A poem to His Most Sacred Majesty King William upon his return from Flanders by E. W. ...

About this Item

A poem to His Most Sacred Majesty King William upon his return from Flanders by E. W. ...
E. W., Gent.
[London? :: Printed for J. B.,

To the extent possible under law, the Text Creation Partnership has waived all copyright and related or neighboring rights to this keyboarded and encoded edition of the work described above, according to the terms of the CC0 1.0 Public Domain Dedication (http://creativecommons.org/publicdomain/zero/1.0/). This waiver does not extend to any page images or other supplementary files associated with this work, which may be protected by copyright or other license restrictions. Please go to http://www.textcreationpartnership.org/ for more information.

Subject terms
William -- III, -- King of England, 1650-1702 -- Poetry.
Link to this Item
Cite this Item
"A poem to His Most Sacred Majesty King William upon his return from Flanders by E. W. ..." In the digital collection Early English Books Online. https://name.umdl.umich.edu/A65845.0001.001. University of Michigan Library Digital Collections. Accessed June 24, 2024.


Page [unnumbered]

Page 1

A POEM To his Most Sacred MAJESTY King William Upon his Return from FLANDERS.

RAise Mighty Albion thy Aspiring Head, And on thy Surface all thy Glories spread▪ That thy Great Prince, now he's Return'd may see By outward signs, thy inward Loyalty▪

Page 2

Let no vain Thoughts thy Noble Sons delude, And make Thee blind with Base Ingratitude; But with clear Chearful Hearts our Tongues imploy, At once expressing both our Thanks and Joy, To our Blest William so divinely good, Whose Name all Vertues does at once include.
Welcom thou most Serene and Happy Prince, Who warms our Isle with thy Blest Influence, And in the face of Winter home dost bring Amongst thy Subjects a delightful Spring. Your Absence long was by your Subjects Thought, Which Magnifies the Blessings you have brought; As Lovers after tedious Absence meet, With Souls dissolving do each others greet, And by their Joy that height of Love reveal, Which frequent Dalliance did before conceal. Great Prince, the Vertues seated in your Mind, Do the whole World to Acts of Justice bind, And by those Trophies you abroad have gain'd, The Galliok Wolf within his Den is Chin'd; Lodg'd in safe Covet, snrling lies, afrid▪ In open Fields to shew his fearful Hea; Thus from secure intrenchments dare not pass To look the Belgick Lion in the Face; Who oft in Foreign Fields defying Fate, Where the loud Engines of Destruction wait, From whom the Messengers of Death are sent, Quick as Hail Showers from the Firmament: Yet thou great Prince a brave Defiance bids, And through the storm with bold Assurance rides, Which thy admiring Foes at distance see, And think Thee some Immortal Deity.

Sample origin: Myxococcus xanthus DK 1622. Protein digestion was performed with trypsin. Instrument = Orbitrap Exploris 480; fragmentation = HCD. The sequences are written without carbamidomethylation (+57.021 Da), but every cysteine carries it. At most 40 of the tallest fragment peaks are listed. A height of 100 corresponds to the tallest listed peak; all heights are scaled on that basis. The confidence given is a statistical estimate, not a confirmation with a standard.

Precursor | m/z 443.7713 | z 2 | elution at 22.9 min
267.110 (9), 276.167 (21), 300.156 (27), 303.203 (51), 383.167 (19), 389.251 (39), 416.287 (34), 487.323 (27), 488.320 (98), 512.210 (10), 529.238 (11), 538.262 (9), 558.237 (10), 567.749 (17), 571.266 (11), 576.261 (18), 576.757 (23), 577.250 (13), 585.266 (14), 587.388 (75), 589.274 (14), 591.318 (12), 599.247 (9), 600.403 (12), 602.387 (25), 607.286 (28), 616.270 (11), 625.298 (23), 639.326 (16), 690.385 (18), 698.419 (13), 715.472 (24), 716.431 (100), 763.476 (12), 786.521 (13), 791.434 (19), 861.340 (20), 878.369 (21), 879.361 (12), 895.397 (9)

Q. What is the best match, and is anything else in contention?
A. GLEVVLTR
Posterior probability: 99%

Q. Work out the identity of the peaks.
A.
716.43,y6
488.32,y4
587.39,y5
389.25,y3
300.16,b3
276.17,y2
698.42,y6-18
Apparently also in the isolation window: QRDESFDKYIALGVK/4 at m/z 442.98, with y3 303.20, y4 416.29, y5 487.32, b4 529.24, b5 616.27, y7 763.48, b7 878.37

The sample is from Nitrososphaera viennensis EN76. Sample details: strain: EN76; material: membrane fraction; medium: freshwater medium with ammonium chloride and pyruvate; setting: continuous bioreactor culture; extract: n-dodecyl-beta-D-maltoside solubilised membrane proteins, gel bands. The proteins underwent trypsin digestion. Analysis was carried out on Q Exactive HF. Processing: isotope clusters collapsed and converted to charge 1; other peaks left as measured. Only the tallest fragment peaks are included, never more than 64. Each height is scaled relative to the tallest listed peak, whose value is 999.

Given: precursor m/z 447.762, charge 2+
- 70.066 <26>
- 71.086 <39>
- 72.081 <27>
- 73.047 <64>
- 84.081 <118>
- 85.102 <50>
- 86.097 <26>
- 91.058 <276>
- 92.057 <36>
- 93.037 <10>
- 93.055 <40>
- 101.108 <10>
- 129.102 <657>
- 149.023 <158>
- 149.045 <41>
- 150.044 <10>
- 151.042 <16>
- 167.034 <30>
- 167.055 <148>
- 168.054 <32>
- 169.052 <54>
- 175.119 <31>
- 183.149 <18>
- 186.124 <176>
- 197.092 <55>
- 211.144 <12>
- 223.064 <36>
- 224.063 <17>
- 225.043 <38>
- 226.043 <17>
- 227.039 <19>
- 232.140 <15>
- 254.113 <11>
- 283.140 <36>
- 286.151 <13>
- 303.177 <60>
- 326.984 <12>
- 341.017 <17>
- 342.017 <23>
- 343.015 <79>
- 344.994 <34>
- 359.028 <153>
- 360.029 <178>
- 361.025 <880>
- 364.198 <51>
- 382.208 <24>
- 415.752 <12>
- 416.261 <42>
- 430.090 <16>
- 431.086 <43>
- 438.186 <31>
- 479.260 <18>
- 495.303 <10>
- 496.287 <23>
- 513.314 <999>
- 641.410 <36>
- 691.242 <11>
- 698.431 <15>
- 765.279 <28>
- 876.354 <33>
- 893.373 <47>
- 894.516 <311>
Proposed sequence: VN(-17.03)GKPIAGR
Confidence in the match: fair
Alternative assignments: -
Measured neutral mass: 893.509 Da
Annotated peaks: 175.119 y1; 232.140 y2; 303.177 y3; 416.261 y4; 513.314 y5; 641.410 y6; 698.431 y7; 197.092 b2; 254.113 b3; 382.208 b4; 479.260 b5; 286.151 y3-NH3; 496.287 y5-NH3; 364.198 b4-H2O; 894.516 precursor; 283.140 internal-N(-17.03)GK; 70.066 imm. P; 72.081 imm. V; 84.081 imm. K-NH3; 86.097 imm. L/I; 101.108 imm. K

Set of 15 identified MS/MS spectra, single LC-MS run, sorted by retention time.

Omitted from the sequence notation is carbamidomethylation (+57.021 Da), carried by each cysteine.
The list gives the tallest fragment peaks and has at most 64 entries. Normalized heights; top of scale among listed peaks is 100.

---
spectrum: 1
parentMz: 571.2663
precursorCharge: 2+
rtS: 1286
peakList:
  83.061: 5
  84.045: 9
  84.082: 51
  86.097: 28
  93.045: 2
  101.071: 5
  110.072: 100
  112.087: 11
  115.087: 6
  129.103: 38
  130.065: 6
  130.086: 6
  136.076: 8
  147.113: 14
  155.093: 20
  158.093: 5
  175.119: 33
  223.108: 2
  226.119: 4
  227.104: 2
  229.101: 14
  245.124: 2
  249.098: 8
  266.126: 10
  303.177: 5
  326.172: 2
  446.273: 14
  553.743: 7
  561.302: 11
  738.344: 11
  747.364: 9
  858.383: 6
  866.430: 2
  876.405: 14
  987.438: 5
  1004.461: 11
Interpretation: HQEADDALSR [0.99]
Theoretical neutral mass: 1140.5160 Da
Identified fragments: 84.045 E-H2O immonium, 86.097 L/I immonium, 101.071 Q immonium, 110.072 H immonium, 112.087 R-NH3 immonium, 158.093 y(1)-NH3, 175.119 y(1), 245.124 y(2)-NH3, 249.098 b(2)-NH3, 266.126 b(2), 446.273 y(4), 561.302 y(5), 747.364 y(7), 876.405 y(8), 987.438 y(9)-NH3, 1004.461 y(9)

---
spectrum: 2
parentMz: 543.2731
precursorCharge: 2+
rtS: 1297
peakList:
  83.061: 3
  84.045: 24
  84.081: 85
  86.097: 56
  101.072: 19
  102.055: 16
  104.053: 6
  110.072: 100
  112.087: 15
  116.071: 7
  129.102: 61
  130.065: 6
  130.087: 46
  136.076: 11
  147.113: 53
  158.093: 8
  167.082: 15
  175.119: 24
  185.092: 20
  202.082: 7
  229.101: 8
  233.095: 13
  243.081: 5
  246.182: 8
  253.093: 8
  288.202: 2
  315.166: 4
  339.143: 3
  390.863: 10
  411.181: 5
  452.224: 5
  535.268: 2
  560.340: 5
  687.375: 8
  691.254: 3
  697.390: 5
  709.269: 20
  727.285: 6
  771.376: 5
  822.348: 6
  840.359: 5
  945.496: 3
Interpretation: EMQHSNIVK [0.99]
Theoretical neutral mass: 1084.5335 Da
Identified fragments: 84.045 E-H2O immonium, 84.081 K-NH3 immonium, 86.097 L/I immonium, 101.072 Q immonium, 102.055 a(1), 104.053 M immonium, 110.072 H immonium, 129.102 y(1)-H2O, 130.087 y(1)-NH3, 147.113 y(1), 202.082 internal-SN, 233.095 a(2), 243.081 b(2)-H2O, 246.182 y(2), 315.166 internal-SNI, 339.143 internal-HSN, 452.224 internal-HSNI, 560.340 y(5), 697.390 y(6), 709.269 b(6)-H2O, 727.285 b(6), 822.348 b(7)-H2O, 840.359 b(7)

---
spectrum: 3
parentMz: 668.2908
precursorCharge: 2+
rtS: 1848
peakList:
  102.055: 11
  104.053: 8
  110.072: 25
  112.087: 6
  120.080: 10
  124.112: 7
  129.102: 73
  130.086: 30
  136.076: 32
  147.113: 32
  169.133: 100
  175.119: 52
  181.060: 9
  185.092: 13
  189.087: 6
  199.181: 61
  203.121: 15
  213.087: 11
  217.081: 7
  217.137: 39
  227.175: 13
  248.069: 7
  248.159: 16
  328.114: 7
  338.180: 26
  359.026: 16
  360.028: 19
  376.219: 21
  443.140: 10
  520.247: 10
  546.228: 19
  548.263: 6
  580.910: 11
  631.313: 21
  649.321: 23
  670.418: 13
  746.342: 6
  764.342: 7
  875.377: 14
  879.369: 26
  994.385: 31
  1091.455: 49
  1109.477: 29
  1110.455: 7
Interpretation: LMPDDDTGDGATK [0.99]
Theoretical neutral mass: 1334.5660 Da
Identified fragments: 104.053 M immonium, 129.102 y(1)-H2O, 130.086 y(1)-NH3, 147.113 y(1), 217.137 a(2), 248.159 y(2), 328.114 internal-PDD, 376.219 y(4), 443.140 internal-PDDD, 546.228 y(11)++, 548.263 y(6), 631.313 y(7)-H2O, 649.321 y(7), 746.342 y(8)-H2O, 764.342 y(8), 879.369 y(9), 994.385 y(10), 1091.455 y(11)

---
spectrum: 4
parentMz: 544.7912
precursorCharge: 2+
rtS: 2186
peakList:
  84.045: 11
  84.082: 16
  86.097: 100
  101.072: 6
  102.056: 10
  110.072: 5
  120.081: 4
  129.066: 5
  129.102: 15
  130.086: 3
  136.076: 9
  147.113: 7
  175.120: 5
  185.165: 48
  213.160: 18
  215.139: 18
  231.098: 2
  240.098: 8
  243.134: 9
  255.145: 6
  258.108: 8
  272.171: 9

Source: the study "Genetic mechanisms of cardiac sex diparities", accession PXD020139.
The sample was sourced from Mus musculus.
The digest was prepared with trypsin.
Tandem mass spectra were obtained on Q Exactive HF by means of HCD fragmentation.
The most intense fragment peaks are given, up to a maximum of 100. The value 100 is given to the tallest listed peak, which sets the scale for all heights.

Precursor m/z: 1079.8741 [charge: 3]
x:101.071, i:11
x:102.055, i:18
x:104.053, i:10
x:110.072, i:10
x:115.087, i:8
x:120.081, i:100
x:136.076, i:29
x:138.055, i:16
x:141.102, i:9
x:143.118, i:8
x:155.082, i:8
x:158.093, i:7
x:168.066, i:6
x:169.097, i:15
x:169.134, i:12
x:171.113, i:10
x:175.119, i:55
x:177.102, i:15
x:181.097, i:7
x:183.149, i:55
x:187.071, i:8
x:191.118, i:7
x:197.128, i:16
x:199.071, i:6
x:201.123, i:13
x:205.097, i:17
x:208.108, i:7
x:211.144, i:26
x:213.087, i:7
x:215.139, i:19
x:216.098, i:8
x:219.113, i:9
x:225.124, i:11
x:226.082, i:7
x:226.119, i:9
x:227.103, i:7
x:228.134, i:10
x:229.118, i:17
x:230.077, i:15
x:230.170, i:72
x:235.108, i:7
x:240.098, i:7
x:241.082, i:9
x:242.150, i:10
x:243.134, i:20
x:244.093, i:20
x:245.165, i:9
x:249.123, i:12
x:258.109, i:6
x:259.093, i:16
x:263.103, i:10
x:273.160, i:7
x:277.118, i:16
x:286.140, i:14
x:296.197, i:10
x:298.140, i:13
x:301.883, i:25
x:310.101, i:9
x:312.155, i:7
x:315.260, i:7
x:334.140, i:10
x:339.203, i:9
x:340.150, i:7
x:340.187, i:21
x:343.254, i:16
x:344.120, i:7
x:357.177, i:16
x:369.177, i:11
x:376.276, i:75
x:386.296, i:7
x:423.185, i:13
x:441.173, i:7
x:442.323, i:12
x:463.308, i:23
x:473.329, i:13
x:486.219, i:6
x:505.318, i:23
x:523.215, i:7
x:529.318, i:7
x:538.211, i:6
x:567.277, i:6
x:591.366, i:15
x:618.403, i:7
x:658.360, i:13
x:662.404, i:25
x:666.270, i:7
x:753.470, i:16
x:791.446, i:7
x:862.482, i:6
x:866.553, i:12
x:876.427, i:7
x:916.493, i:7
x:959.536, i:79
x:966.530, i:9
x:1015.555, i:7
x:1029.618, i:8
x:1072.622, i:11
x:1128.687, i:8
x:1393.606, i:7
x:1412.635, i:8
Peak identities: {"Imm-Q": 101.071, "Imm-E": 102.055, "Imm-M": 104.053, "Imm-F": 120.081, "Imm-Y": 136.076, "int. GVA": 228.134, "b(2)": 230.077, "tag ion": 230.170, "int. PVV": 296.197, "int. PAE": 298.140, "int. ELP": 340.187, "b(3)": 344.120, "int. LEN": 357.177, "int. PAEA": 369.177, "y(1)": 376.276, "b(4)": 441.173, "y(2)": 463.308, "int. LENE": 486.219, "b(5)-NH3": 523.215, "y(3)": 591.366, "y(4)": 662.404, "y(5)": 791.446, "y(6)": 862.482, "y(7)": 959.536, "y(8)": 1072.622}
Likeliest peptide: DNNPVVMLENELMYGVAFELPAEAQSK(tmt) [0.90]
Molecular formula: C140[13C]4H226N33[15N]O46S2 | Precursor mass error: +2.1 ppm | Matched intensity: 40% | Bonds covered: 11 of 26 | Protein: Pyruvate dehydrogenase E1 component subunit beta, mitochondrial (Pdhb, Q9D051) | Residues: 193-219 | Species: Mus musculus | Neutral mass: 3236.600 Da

Page 3

Go on Great Soul, and let proud Lewis feel Thy Heart as well as Sword is touch'd with Steel, And dare it self in such Attempts expose, He dare not stand to see, much less expose. No Marshal deeds in former Ages done, No Conquest by the Roman Caesars won, No Acts there are which Noble Souls pursue, But what, great Sir, have been outdone by you; As if our Isle on Heaven had forc'd a Rape, And got some God conceal'd in Human Shape: For by your Blest Success, Mankind may see You're more than Man, if less than Deity. Should to each Prince such Heavenly Fire be given, Or should their Souls like yours, partake of Heaven, Should the God's Bounty so exhaust their Store, This World would then be Rich and Heaven Poor. But that Blest Power to shew peculiar Care O're him, where such Divine Perfections are, Has given your Soul a Power to baffle Fate, And still in spite of Chance prove Fortunate.
By those Blest Vertues to your Greatness given, You seem the only Favourite of Heaven; And we the only Happy Nation are, Beneath your Conduct, Courage and your Care; As if on Earth some Deity was sent To Purify our English Government; That our Pale Rival Enemies may see No Nation's so Divinely Blest as we: Our Laws by Antient Maxims do aver, That Kings possest of Thrones can never err; Which now is prov'd inevitably true, Since by you Deeds 'tis manifest in you.

Page 4

Great Prince, for ever Live, and Heavens Bless By Sea and Land your Forces with Success; And may you hourly such delights acquire Beyond what we can wish, or you desire, And e're your Souls above these Limits hurld, May you become sole Monarch of the World; That your Blest Consort so divinely Fair, Of all your Blessings may have equal share.
Do you have questions about this content? Need to report a problem? Please contact us.